Chrysler Credit maintained that the disputed payments did not exceed what it would have received in a Chapter 7 proceeding because the funds that formed the basis of those payments were proceeds from the sale of vehicles and, as such, under Virginia law adopting the Uniform Commercial Code, Chrysler Credit acquired a security interest in those proceeds. See Va.Code Ann. § 8.9-306(2) (repealed 2001) (“a security interest ․ continues in any identifiable proceeds” from the sale of collateral).2 Under Chrysler Credit's view, if the disputed payments had not been made, it would have retained that security interest and received priority in that amount in any Chapter 7 proceeding.3 In other words, according to Chrysler Credit, its security interest at the time of the preference payments was the same as it would have been in a Chapter 7 proceeding and thus the amount of the preference payments did not exceed what it would have received in a Chapter 7 proceeding.
The trustee, on the other hand, maintained that Chrysler received more from the preference payments than it would have for its undersecured claims in a Chapter 7 proceeding. The trustee alleged that the payments to Chrysler Credit came from bank accounts where the proceeds from vehicle sales had been commingled with other funds and that, as such, under Virginia law, Chrysler Credit could not establish a perfected security interest in the funds unless it could “trace” the payments it received from Koons and Brandnewco to the proceeds from the sale of the vehicles. See Va.Code Ann. § 8.9-306(2) (repealed 2001) (“a security interest ․ continues in any identifiable proceeds”) (emphasis added). Under this theory, because Chrysler Credit could not establish that it did, in fact, have a perfected security interest in the commingled funds, Chrysler Credit would have received far less in a Chapter 7 proceeding than it received from the pre-petition payments.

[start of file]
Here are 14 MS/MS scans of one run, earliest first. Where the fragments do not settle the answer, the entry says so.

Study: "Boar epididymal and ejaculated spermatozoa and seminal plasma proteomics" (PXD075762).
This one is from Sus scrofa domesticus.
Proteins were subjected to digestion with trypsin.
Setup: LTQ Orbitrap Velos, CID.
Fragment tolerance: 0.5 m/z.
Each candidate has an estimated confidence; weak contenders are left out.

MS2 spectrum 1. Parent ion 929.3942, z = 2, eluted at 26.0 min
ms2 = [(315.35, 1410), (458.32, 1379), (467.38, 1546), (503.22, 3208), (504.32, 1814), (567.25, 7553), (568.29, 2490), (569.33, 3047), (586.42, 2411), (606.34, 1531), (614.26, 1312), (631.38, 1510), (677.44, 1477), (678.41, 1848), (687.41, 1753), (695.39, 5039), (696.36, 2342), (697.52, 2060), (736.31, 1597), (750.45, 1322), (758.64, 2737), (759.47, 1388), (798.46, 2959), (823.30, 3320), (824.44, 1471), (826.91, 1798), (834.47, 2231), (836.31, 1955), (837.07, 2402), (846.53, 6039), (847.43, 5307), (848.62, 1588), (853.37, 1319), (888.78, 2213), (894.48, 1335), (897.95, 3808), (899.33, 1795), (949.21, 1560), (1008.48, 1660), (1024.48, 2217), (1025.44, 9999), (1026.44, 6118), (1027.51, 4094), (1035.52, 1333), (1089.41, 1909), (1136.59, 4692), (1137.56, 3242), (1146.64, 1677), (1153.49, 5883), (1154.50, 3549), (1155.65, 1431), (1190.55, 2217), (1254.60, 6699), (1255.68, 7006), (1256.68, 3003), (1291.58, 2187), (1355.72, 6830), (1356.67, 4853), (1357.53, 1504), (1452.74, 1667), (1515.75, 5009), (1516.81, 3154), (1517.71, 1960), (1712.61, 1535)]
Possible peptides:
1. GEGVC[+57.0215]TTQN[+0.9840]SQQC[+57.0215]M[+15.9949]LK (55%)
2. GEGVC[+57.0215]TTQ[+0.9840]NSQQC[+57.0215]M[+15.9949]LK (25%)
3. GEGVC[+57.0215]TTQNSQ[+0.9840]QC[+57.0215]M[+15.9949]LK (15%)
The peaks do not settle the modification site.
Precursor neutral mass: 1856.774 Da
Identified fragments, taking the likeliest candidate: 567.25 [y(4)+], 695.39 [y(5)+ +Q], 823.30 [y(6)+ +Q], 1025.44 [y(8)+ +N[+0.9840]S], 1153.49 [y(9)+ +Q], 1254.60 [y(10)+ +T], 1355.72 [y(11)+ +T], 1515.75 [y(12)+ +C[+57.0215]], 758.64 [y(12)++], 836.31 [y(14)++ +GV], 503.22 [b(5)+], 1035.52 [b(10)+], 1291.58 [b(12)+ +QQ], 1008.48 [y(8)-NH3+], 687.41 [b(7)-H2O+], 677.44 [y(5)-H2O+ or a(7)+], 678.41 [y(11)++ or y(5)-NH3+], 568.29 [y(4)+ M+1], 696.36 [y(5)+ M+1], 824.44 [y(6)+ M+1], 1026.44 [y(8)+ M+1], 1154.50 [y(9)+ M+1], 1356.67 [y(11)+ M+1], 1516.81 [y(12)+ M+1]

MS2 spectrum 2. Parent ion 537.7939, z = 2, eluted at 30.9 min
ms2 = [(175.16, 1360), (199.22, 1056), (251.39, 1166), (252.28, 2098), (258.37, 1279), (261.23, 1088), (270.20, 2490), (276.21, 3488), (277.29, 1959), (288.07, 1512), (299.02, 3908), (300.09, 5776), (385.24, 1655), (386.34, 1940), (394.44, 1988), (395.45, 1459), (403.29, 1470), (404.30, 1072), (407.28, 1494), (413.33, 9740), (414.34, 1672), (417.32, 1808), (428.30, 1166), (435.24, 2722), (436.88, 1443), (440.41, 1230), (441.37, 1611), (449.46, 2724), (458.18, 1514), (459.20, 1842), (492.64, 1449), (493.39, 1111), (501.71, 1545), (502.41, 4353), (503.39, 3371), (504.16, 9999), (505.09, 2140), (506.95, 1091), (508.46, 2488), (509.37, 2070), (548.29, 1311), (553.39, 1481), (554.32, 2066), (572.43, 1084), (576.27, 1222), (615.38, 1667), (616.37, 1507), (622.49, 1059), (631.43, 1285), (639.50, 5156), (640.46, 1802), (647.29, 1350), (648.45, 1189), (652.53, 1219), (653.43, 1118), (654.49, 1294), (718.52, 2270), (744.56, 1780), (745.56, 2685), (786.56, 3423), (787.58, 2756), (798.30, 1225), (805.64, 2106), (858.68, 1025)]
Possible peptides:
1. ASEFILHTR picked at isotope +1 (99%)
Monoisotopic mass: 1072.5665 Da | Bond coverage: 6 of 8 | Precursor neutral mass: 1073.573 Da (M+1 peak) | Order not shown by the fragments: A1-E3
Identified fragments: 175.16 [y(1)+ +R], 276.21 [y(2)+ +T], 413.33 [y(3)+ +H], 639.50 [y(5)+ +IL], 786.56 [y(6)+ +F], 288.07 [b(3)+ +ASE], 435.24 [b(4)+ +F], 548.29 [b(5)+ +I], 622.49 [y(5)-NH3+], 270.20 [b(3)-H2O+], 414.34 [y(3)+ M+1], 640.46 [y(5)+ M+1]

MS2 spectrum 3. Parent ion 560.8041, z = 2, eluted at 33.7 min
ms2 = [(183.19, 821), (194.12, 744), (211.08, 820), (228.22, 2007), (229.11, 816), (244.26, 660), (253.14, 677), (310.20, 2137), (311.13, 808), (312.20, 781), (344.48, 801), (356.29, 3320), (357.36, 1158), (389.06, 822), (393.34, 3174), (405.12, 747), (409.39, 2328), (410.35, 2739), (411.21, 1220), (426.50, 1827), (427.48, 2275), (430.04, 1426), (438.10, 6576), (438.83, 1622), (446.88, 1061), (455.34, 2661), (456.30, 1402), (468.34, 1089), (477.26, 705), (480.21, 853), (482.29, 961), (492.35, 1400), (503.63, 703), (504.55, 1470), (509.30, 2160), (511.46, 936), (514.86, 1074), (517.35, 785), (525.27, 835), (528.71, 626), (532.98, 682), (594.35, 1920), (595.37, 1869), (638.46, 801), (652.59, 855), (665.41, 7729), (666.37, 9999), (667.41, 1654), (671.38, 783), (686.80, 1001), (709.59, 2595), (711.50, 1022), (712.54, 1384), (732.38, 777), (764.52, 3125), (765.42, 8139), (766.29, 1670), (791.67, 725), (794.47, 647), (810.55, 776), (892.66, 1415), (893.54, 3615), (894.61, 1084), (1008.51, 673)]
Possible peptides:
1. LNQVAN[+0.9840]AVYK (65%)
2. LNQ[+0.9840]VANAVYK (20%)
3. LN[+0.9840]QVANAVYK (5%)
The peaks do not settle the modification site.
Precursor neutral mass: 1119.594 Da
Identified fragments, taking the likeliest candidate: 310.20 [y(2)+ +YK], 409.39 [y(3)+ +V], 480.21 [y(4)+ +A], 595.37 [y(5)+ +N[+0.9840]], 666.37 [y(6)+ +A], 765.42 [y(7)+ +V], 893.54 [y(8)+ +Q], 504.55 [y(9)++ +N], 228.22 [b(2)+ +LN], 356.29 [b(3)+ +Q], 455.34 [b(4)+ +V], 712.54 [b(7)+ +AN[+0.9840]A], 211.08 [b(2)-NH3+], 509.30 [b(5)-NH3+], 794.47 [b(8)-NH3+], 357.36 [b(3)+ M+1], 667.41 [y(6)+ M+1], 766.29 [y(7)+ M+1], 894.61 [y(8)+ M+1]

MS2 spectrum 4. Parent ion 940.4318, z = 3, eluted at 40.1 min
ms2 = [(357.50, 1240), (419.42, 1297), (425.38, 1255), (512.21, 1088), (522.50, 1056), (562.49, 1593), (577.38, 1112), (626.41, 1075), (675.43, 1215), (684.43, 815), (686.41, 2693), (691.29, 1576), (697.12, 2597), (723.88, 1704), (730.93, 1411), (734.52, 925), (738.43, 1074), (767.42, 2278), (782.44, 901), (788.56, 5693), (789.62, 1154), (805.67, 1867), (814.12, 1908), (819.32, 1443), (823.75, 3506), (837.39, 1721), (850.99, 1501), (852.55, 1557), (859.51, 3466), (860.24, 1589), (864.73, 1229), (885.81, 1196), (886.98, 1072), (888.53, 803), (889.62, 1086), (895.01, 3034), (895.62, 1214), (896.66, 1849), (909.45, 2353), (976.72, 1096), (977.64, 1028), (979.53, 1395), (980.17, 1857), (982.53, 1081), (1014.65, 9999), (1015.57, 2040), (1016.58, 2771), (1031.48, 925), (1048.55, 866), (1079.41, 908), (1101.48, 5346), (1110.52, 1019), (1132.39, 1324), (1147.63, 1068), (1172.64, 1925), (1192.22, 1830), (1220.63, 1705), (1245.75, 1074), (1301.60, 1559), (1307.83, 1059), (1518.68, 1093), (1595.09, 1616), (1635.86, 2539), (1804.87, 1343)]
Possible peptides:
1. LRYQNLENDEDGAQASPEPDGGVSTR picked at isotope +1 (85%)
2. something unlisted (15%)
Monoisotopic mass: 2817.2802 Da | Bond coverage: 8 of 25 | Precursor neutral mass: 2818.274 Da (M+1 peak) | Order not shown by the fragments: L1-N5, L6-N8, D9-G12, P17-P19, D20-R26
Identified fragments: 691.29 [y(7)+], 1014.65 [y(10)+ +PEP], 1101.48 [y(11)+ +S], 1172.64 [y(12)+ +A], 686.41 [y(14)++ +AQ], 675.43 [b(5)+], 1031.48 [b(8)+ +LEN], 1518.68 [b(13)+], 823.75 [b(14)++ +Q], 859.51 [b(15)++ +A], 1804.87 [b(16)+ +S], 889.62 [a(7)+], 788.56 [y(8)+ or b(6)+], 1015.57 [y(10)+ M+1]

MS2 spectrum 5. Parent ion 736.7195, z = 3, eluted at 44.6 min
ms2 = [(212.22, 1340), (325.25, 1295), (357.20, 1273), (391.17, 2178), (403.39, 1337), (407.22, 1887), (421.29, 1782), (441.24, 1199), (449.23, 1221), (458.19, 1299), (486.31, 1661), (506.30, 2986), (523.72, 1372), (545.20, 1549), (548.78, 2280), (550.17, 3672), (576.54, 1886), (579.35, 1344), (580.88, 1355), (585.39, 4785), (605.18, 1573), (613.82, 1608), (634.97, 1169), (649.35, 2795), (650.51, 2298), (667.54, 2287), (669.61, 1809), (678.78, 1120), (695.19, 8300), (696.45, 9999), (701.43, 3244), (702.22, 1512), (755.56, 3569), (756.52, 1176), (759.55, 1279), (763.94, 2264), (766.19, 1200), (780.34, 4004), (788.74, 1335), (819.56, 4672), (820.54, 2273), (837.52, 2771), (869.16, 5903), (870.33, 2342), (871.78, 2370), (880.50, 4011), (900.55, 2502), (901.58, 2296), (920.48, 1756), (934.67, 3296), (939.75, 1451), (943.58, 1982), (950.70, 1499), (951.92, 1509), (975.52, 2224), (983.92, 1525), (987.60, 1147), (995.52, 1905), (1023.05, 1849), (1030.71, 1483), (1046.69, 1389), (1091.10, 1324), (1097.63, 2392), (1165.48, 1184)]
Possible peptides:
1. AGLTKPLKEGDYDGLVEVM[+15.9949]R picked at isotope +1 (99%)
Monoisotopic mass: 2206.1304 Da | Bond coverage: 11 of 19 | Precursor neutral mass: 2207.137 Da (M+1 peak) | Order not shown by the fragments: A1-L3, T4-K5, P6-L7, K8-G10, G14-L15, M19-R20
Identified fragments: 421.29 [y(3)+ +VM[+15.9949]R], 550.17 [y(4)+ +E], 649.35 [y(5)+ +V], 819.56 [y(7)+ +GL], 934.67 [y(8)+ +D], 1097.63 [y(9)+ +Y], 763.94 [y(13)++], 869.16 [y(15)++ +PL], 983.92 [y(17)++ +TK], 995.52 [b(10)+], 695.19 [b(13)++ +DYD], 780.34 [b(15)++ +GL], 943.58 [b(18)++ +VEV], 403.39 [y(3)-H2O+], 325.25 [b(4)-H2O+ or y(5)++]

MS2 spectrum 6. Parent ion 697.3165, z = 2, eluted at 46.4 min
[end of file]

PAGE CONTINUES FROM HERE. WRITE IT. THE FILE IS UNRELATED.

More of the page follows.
The bankruptcy court determined that the proceeds had been commingled, J.A. 490, and that Chrysler Credit would normally bear the burden of “tracing” to establish a perfected security interest in the commingled proceeds under the UCC and other state law, J.A. 493. The bankruptcy court concluded, however, that section 547(g) supplanted the state law burden of proof, expressly placing it on the trustee, and that the trustee had failed to satisfy that burden because he could not establish that the funds that formed the basis of the preference payments were not proceeds from the sale of collateral. J.A. 497. Because the trustee could not disprove the existence of Chrysler Credit's security interest, he could not establish that Chrysler Credit would have received less in a Chapter 7 proceeding. Id. The district court affirmed the bankruptcy court's judgment. J.A. 552-53 (“Tracing is a method for the Trustee to carry its burden; by tracing the funds, the Trustee may show that the transfers did not come from the secured creditor's collateral in the commingled account. The bankruptcy court correctly held that the trustee failed” to carry this burden.).